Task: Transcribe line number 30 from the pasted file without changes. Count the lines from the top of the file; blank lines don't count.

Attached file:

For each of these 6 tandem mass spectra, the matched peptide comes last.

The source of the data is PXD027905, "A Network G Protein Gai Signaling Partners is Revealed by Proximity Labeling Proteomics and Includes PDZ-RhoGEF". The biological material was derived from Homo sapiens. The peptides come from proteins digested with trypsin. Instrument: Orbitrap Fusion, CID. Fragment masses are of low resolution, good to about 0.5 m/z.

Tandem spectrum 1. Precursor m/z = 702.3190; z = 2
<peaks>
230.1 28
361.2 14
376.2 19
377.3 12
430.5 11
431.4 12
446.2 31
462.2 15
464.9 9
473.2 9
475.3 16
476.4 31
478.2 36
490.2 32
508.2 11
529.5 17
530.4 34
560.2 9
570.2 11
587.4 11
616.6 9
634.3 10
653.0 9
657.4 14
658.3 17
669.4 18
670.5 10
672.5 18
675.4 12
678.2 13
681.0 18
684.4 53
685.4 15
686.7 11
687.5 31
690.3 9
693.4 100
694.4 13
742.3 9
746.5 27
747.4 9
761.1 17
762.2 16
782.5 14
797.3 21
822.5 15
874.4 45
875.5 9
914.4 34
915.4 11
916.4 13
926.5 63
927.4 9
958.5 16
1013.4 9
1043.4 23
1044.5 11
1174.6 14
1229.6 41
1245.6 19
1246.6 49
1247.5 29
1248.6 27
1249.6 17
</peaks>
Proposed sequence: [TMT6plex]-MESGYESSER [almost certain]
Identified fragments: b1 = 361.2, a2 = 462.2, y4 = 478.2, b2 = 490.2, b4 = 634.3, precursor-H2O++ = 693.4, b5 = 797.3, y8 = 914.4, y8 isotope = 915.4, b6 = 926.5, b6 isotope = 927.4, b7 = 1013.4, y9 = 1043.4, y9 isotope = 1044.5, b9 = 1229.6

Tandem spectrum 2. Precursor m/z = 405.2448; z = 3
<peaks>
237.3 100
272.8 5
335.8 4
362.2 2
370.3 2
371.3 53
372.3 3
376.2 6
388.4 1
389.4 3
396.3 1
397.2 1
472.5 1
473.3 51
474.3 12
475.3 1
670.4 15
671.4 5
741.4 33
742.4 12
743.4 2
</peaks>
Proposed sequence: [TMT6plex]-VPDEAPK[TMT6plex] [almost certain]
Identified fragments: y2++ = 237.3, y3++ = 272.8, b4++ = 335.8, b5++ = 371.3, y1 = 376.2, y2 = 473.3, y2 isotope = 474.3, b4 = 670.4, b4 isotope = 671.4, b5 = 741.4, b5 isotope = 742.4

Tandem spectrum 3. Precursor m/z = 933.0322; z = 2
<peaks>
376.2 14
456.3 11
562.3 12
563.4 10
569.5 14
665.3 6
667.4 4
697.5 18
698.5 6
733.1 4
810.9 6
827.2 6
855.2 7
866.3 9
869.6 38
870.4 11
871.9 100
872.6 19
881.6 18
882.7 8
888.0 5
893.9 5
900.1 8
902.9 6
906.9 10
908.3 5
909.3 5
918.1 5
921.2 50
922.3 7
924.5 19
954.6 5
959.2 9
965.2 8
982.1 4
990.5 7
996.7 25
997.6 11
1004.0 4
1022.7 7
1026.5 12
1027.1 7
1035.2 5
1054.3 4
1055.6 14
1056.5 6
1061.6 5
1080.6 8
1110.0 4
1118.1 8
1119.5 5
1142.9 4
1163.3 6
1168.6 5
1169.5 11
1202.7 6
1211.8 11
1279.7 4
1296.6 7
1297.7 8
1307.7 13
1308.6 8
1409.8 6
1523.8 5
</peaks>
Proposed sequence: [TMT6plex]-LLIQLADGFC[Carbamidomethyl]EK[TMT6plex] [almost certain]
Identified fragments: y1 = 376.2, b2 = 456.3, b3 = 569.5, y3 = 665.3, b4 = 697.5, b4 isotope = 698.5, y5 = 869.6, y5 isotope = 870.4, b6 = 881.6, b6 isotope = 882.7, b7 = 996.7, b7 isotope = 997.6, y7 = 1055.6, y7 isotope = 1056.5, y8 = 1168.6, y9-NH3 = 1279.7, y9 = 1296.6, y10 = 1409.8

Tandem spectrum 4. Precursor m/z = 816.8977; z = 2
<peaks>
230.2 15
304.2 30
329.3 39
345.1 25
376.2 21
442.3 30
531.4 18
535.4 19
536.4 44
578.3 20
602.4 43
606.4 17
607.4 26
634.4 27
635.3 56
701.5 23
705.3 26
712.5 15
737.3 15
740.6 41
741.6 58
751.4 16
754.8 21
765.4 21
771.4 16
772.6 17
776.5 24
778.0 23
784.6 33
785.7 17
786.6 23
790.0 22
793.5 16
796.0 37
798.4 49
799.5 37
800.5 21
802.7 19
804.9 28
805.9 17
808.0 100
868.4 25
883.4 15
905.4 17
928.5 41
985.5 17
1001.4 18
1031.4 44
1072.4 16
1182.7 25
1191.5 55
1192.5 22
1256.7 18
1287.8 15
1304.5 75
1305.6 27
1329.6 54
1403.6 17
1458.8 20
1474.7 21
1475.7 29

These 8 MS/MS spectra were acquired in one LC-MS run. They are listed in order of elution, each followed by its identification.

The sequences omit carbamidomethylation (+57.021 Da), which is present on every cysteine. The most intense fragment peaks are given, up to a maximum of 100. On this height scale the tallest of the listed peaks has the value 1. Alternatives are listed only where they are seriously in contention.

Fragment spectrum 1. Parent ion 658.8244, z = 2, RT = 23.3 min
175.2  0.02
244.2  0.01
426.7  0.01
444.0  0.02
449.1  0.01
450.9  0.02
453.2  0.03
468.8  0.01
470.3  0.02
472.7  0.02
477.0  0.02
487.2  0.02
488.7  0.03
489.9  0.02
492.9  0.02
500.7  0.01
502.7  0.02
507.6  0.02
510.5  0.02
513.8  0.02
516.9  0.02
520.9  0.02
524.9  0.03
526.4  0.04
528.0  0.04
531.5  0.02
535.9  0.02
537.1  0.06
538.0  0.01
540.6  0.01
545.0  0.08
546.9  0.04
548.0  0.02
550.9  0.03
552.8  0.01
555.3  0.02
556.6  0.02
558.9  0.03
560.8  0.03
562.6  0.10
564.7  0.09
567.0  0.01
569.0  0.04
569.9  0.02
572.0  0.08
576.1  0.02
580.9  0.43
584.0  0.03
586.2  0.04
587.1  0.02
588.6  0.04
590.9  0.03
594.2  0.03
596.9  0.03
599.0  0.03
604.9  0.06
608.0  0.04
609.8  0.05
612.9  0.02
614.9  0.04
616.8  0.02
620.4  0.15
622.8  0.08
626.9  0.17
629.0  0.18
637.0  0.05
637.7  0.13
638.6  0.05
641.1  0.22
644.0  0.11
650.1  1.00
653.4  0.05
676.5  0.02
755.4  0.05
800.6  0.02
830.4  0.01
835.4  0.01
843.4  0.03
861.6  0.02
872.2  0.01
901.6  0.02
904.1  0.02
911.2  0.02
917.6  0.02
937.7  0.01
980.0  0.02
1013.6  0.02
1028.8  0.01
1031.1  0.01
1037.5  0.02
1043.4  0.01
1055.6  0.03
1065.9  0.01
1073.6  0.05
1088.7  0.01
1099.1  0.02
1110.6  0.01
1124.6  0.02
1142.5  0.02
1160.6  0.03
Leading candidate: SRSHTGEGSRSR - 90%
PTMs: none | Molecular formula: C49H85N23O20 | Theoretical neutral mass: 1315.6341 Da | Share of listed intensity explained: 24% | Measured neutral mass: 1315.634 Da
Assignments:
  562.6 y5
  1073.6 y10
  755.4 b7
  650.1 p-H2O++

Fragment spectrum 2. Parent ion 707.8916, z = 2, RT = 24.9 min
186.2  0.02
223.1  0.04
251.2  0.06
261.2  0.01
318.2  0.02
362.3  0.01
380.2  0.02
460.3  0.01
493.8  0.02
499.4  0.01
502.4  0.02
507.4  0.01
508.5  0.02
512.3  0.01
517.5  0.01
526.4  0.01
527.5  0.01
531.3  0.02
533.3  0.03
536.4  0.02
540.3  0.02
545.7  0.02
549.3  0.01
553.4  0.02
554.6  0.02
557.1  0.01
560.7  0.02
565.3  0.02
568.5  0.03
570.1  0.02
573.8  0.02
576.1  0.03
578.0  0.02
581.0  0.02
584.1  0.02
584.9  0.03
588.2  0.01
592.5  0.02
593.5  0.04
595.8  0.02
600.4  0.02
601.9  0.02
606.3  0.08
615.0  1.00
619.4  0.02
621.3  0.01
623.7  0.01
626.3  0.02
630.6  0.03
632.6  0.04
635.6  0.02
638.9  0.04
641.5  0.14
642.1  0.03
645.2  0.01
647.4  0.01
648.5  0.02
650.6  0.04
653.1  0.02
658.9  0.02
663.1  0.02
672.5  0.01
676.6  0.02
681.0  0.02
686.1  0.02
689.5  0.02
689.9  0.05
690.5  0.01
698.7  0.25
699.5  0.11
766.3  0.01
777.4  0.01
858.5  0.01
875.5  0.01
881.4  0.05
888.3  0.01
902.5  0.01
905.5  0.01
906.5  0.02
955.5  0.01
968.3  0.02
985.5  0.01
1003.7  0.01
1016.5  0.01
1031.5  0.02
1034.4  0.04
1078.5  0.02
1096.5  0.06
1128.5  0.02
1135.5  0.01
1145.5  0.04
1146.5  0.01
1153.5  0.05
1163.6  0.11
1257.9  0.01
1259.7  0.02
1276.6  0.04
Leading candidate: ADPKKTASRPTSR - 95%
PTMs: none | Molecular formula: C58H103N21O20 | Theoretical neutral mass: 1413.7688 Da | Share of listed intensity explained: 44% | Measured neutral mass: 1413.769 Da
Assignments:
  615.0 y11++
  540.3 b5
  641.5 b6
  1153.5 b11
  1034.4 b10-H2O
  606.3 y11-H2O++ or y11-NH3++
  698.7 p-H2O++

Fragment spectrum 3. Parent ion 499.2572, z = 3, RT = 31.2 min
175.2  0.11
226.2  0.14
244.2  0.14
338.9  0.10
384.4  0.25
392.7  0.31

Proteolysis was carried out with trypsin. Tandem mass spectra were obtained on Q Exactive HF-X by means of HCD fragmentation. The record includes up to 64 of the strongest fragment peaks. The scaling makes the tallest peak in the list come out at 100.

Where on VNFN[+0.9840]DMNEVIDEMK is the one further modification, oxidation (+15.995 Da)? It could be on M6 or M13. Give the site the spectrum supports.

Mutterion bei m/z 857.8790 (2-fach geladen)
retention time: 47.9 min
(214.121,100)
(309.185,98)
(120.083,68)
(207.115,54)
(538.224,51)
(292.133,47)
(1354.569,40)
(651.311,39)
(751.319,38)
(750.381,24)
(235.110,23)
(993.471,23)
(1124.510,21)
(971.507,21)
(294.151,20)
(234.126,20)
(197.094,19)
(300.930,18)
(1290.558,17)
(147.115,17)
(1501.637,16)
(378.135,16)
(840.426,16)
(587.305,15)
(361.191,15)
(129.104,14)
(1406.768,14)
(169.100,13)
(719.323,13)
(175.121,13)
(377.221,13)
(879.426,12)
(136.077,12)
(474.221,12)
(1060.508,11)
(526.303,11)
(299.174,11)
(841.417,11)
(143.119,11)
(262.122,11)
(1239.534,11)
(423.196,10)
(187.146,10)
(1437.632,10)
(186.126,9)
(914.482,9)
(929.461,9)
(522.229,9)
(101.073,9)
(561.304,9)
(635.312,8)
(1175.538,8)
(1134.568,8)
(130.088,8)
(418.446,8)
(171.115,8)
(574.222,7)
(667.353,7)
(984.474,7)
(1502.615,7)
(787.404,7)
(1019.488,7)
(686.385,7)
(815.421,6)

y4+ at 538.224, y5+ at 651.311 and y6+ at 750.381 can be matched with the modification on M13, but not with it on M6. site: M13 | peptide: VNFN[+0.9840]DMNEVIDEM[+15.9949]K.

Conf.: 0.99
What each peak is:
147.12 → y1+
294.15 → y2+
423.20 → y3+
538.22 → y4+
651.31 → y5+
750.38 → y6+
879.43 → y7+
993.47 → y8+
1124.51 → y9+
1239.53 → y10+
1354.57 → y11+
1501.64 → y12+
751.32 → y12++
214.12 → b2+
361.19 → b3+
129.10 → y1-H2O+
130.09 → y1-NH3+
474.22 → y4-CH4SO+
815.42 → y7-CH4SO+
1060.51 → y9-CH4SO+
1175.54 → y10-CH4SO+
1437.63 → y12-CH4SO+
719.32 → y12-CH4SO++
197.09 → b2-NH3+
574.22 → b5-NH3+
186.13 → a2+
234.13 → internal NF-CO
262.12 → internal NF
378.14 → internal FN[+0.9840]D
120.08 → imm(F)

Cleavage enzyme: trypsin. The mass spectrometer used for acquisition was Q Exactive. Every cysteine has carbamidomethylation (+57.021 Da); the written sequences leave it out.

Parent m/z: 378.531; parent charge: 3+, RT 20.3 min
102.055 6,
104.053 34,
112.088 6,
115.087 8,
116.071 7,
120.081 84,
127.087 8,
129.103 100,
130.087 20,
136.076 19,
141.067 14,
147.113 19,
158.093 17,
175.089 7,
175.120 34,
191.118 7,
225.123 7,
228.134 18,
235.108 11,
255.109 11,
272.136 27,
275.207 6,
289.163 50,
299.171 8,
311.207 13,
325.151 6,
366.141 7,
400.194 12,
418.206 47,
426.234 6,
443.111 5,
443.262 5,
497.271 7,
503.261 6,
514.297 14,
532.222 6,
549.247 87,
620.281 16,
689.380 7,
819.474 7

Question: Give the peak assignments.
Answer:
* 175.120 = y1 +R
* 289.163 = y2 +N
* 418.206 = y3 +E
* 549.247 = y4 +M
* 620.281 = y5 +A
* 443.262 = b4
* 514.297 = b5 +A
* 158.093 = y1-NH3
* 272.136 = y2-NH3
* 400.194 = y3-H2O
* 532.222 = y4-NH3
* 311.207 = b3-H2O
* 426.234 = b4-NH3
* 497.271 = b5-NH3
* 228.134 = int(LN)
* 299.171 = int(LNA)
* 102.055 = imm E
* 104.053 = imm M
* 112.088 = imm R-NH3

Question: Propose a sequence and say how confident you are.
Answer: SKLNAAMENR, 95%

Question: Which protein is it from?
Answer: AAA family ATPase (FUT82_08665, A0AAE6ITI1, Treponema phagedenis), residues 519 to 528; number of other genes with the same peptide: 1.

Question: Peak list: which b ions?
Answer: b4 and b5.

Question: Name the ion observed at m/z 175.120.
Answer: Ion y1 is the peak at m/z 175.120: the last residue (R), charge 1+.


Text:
669.4 18